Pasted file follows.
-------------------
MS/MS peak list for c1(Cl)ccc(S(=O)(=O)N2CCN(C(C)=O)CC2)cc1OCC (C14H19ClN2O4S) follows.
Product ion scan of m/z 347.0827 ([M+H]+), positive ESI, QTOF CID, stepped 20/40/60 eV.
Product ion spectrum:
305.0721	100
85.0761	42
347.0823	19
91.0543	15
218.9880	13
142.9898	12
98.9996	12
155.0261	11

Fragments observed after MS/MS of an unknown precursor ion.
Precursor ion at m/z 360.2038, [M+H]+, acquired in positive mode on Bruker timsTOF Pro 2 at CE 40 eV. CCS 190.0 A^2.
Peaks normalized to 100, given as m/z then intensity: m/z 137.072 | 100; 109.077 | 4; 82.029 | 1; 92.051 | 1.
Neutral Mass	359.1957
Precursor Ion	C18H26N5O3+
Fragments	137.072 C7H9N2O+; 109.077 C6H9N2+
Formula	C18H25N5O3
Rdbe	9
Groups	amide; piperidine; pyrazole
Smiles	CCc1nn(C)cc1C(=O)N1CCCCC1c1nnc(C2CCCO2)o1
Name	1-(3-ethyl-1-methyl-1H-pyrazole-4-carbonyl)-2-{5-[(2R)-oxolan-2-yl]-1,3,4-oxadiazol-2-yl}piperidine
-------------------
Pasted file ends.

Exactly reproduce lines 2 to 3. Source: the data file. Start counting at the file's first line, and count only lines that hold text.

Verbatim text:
Product ion scan of m/z 347.0827 ([M+H]+), positive ESI, QTOF CID, stepped 20/40/60 eV.
Product ion spectrum: